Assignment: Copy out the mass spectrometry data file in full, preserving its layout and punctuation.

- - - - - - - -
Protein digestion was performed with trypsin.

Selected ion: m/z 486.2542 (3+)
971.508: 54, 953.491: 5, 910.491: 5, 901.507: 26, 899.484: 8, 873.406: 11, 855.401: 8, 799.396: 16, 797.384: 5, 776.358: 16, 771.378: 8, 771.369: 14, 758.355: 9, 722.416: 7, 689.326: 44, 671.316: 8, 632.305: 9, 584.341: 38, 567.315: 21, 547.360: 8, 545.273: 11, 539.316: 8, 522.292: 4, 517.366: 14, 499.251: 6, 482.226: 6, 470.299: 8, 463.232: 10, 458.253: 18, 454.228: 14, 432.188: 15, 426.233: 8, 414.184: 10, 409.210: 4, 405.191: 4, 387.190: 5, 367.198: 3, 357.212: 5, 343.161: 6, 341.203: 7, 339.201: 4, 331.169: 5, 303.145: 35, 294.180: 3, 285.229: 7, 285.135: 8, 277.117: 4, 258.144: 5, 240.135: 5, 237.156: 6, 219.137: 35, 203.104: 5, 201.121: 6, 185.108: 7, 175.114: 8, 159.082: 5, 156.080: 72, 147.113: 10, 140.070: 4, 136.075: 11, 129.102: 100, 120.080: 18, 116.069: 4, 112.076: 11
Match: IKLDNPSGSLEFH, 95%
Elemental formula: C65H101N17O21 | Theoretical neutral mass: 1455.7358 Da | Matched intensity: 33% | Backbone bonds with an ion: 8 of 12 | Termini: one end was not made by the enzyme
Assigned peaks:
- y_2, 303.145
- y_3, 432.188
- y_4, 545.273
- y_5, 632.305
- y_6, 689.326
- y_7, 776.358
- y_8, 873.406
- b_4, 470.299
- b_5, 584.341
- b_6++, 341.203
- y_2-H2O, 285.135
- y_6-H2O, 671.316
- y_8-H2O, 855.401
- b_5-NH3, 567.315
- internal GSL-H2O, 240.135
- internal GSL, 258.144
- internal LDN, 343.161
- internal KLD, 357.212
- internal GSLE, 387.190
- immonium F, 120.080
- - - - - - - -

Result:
Protein digestion was performed with trypsin.

Selected ion: m/z 486.2542 (3+)
971.508: 54, 953.491: 5, 910.491: 5, 901.507: 26, 899.484: 8, 873.406: 11, 855.401: 8, 799.396: 16, 797.384: 5, 776.358: 16, 771.378: 8, 771.369: 14, 758.355: 9, 722.416: 7, 689.326: 44, 671.316: 8, 632.305: 9, 584.341: 38, 567.315: 21, 547.360: 8, 545.273: 11, 539.316: 8, 522.292: 4, 517.366: 14, 499.251: 6, 482.226: 6, 470.299: 8, 463.232: 10, 458.253: 18, 454.228: 14, 432.188: 15, 426.233: 8, 414.184: 10, 409.210: 4, 405.191: 4, 387.190: 5, 367.198: 3, 357.212: 5, 343.161: 6, 341.203: 7, 339.201: 4, 331.169: 5, 303.145: 35, 294.180: 3, 285.229: 7, 285.135: 8, 277.117: 4, 258.144: 5, 240.135: 5, 237.156: 6, 219.137: 35, 203.104: 5, 201.121: 6, 185.108: 7, 175.114: 8, 159.082: 5, 156.080: 72, 147.113: 10, 140.070: 4, 136.075: 11, 129.102: 100, 120.080: 18, 116.069: 4, 112.076: 11
Match: IKLDNPSGSLEFH, 95%
Elemental formula: C65H101N17O21 | Theoretical neutral mass: 1455.7358 Da | Matched intensity: 33% | Backbone bonds with an ion: 8 of 12 | Termini: one end was not made by the enzyme
Assigned peaks:
- y_2, 303.145
- y_3, 432.188
- y_4, 545.273
- y_5, 632.305
- y_6, 689.326
- y_7, 776.358
- y_8, 873.406
- b_4, 470.299
- b_5, 584.341
- b_6++, 341.203
- y_2-H2O, 285.135
- y_6-H2O, 671.316
- y_8-H2O, 855.401
- b_5-NH3, 567.315
- internal GSL-H2O, 240.135
- internal GSL, 258.144
- internal LDN, 343.161
- internal KLD, 357.212
- internal GSLE, 387.190
- immonium F, 120.080